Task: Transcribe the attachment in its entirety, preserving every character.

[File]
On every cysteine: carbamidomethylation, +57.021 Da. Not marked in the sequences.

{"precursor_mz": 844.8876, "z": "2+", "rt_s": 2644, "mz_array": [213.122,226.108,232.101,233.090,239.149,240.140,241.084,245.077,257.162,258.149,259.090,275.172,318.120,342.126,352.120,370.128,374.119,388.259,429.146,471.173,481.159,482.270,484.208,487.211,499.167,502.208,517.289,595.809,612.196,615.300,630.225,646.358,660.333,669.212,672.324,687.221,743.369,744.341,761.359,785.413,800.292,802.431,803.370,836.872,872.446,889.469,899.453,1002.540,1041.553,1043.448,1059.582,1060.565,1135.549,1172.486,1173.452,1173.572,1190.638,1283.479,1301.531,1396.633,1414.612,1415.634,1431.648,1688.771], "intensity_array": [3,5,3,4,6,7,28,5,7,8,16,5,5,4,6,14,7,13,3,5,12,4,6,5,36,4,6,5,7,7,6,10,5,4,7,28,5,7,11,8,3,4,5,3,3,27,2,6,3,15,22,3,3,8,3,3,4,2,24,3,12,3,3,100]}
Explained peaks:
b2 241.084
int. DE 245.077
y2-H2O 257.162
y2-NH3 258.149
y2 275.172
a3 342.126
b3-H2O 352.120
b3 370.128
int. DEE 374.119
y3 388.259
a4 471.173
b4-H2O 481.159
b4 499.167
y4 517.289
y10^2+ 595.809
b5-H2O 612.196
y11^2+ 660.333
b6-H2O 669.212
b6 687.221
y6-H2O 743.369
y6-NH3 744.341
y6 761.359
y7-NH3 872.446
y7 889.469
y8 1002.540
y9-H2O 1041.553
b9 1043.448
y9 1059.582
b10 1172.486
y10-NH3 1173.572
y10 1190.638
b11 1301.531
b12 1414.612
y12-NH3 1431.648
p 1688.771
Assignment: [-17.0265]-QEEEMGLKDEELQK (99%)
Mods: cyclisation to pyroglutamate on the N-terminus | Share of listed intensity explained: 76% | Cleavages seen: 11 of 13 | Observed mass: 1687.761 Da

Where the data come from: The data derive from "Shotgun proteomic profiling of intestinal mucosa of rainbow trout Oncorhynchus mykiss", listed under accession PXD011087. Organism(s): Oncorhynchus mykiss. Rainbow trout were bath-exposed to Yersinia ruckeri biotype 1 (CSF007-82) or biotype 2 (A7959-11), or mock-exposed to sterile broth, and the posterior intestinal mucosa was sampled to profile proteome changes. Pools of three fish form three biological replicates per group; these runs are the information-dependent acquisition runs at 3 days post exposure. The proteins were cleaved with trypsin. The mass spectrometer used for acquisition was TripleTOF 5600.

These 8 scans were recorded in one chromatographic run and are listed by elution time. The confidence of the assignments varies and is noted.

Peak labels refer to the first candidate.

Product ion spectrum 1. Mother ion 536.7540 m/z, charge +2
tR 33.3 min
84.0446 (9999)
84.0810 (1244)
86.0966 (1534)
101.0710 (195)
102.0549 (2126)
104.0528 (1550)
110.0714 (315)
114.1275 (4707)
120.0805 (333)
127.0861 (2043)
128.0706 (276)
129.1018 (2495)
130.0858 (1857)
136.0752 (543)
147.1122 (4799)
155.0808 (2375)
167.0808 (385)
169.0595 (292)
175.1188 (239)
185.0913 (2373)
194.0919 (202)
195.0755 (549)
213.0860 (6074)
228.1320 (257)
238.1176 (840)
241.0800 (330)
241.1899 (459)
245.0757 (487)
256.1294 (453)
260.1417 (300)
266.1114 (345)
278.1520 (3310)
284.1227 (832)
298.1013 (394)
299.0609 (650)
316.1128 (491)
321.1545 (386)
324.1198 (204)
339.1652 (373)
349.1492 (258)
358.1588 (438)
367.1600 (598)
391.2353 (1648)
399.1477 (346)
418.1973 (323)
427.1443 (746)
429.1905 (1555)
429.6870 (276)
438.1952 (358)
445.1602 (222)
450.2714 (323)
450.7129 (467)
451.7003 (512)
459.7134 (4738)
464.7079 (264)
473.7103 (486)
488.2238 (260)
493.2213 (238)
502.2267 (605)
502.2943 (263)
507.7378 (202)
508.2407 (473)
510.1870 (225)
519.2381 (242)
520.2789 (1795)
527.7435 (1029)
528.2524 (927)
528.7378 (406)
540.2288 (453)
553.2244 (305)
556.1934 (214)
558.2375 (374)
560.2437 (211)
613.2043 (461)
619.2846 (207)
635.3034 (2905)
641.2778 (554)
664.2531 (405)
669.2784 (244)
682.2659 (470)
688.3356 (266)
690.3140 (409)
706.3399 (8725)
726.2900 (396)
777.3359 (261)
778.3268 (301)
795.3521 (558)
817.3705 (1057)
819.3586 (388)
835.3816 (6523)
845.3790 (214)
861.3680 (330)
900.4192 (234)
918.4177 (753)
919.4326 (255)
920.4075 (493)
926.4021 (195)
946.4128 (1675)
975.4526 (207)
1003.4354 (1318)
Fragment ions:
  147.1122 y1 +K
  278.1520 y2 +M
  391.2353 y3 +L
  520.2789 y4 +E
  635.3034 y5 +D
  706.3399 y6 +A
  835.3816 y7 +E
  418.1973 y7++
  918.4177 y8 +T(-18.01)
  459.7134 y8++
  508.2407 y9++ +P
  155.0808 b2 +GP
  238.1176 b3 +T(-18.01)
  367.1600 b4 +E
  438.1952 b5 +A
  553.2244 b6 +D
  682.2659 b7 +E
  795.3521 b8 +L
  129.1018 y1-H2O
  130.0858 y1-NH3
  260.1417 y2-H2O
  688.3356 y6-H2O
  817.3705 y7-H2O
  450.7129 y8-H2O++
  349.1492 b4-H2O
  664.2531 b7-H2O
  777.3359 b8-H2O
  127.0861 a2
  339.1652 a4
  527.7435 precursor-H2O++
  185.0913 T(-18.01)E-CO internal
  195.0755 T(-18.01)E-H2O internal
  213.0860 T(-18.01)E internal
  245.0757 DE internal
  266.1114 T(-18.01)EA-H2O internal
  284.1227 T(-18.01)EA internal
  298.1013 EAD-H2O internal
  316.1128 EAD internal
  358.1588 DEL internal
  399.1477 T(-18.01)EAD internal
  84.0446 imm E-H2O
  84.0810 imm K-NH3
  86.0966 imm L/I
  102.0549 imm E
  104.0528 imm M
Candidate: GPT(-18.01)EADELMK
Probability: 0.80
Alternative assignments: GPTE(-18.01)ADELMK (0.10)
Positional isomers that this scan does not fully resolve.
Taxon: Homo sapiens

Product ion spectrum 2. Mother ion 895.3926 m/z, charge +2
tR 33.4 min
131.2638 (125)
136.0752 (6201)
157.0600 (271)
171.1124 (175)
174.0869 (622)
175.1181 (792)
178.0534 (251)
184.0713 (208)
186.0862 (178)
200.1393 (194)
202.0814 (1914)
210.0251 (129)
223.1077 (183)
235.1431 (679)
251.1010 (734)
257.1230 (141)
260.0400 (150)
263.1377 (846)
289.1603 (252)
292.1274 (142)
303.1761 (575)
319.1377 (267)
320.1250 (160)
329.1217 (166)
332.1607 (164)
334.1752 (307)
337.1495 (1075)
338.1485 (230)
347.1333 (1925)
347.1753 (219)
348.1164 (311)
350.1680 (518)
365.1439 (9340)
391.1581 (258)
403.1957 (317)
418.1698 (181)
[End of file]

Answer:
On every cysteine: carbamidomethylation, +57.021 Da. Not marked in the sequences.

{"precursor_mz": 844.8876, "z": "2+", "rt_s": 2644, "mz_array": [213.122,226.108,232.101,233.090,239.149,240.140,241.084,245.077,257.162,258.149,259.090,275.172,318.120,342.126,352.120,370.128,374.119,388.259,429.146,471.173,481.159,482.270,484.208,487.211,499.167,502.208,517.289,595.809,612.196,615.300,630.225,646.358,660.333,669.212,672.324,687.221,743.369,744.341,761.359,785.413,800.292,802.431,803.370,836.872,872.446,889.469,899.453,1002.540,1041.553,1043.448,1059.582,1060.565,1135.549,1172.486,1173.452,1173.572,1190.638,1283.479,1301.531,1396.633,1414.612,1415.634,1431.648,1688.771], "intensity_array": [3,5,3,4,6,7,28,5,7,8,16,5,5,4,6,14,7,13,3,5,12,4,6,5,36,4,6,5,7,7,6,10,5,4,7,28,5,7,11,8,3,4,5,3,3,27,2,6,3,15,22,3,3,8,3,3,4,2,24,3,12,3,3,100]}
Explained peaks:
b2 241.084
int. DE 245.077
y2-H2O 257.162
y2-NH3 258.149
y2 275.172
a3 342.126
b3-H2O 352.120
b3 370.128
int. DEE 374.119
y3 388.259
a4 471.173
b4-H2O 481.159
b4 499.167
y4 517.289
y10^2+ 595.809
b5-H2O 612.196
y11^2+ 660.333
b6-H2O 669.212
b6 687.221
y6-H2O 743.369
y6-NH3 744.341
y6 761.359
y7-NH3 872.446
y7 889.469
y8 1002.540
y9-H2O 1041.553
b9 1043.448
y9 1059.582
b10 1172.486
y10-NH3 1173.572
y10 1190.638
b11 1301.531
b12 1414.612
y12-NH3 1431.648
p 1688.771
Assignment: [-17.0265]-QEEEMGLKDEELQK (99%)
Mods: cyclisation to pyroglutamate on the N-terminus | Share of listed intensity explained: 76% | Cleavages seen: 11 of 13 | Observed mass: 1687.761 Da

Where the data come from: The data derive from "Shotgun proteomic profiling of intestinal mucosa of rainbow trout Oncorhynchus mykiss", listed under accession PXD011087. Organism(s): Oncorhynchus mykiss. Rainbow trout were bath-exposed to Yersinia ruckeri biotype 1 (CSF007-82) or biotype 2 (A7959-11), or mock-exposed to sterile broth, and the posterior intestinal mucosa was sampled to profile proteome changes. Pools of three fish form three biological replicates per group; these runs are the information-dependent acquisition runs at 3 days post exposure. The proteins were cleaved with trypsin. The mass spectrometer used for acquisition was TripleTOF 5600.

These 8 scans were recorded in one chromatographic run and are listed by elution time. The confidence of the assignments varies and is noted.

Peak labels refer to the first candidate.

Product ion spectrum 1. Mother ion 536.7540 m/z, charge +2
tR 33.3 min
84.0446 (9999)
84.0810 (1244)
86.0966 (1534)
101.0710 (195)
102.0549 (2126)
104.0528 (1550)
110.0714 (315)
114.1275 (4707)
120.0805 (333)
127.0861 (2043)
128.0706 (276)
129.1018 (2495)
130.0858 (1857)
136.0752 (543)
147.1122 (4799)
155.0808 (2375)
167.0808 (385)
169.0595 (292)
175.1188 (239)
185.0913 (2373)
194.0919 (202)
195.0755 (549)
213.0860 (6074)
228.1320 (257)
238.1176 (840)
241.0800 (330)
241.1899 (459)
245.0757 (487)
256.1294 (453)
260.1417 (300)
266.1114 (345)
278.1520 (3310)
284.1227 (832)
298.1013 (394)
299.0609 (650)
316.1128 (491)
321.1545 (386)
324.1198 (204)
339.1652 (373)
349.1492 (258)
358.1588 (438)
367.1600 (598)
391.2353 (1648)
399.1477 (346)
418.1973 (323)
427.1443 (746)
429.1905 (1555)
429.6870 (276)
438.1952 (358)
445.1602 (222)
450.2714 (323)
450.7129 (467)
451.7003 (512)
459.7134 (4738)
464.7079 (264)
473.7103 (486)
488.2238 (260)
493.2213 (238)
502.2267 (605)
502.2943 (263)
507.7378 (202)
508.2407 (473)
510.1870 (225)
519.2381 (242)
520.2789 (1795)
527.7435 (1029)
528.2524 (927)
528.7378 (406)
540.2288 (453)
553.2244 (305)
556.1934 (214)
558.2375 (374)
560.2437 (211)
613.2043 (461)
619.2846 (207)
635.3034 (2905)
641.2778 (554)
664.2531 (405)
669.2784 (244)
682.2659 (470)
688.3356 (266)
690.3140 (409)
706.3399 (8725)
726.2900 (396)
777.3359 (261)
778.3268 (301)
795.3521 (558)
817.3705 (1057)
819.3586 (388)
835.3816 (6523)
845.3790 (214)
861.3680 (330)
900.4192 (234)
918.4177 (753)
919.4326 (255)
920.4075 (493)
926.4021 (195)
946.4128 (1675)
975.4526 (207)
1003.4354 (1318)
Fragment ions:
  147.1122 y1 +K
  278.1520 y2 +M
  391.2353 y3 +L
  520.2789 y4 +E
  635.3034 y5 +D
  706.3399 y6 +A
  835.3816 y7 +E
  418.1973 y7++
  918.4177 y8 +T(-18.01)
  459.7134 y8++
  508.2407 y9++ +P
  155.0808 b2 +GP
  238.1176 b3 +T(-18.01)
  367.1600 b4 +E
  438.1952 b5 +A
  553.2244 b6 +D
  682.2659 b7 +E
  795.3521 b8 +L
  129.1018 y1-H2O
  130.0858 y1-NH3
  260.1417 y2-H2O
  688.3356 y6-H2O
  817.3705 y7-H2O
  450.7129 y8-H2O++
  349.1492 b4-H2O
  664.2531 b7-H2O
  777.3359 b8-H2O
  127.0861 a2
  339.1652 a4
  527.7435 precursor-H2O++
  185.0913 T(-18.01)E-CO internal
  195.0755 T(-18.01)E-H2O internal
  213.0860 T(-18.01)E internal
  245.0757 DE internal
  266.1114 T(-18.01)EA-H2O internal
  284.1227 T(-18.01)EA internal
  298.1013 EAD-H2O internal
  316.1128 EAD internal
  358.1588 DEL internal
  399.1477 T(-18.01)EAD internal
  84.0446 imm E-H2O
  84.0810 imm K-NH3
  86.0966 imm L/I
  102.0549 imm E
  104.0528 imm M
Candidate: GPT(-18.01)EADELMK
Probability: 0.80
Alternative assignments: GPTE(-18.01)ADELMK (0.10)
Positional isomers that this scan does not fully resolve.
Taxon: Homo sapiens

Product ion spectrum 2. Mother ion 895.3926 m/z, charge +2
tR 33.4 min
131.2638 (125)
136.0752 (6201)
157.0600 (271)
171.1124 (175)
174.0869 (622)
175.1181 (792)
178.0534 (251)
184.0713 (208)
186.0862 (178)
200.1393 (194)
202.0814 (1914)
210.0251 (129)
223.1077 (183)
235.1431 (679)
251.1010 (734)
257.1230 (141)
260.0400 (150)
263.1377 (846)
289.1603 (252)
292.1274 (142)
303.1761 (575)
319.1377 (267)
320.1250 (160)
329.1217 (166)
332.1607 (164)
334.1752 (307)
337.1495 (1075)
338.1485 (230)
347.1333 (1925)
347.1753 (219)
348.1164 (311)
350.1680 (518)
365.1439 (9340)
391.1581 (258)
403.1957 (317)
418.1698 (181)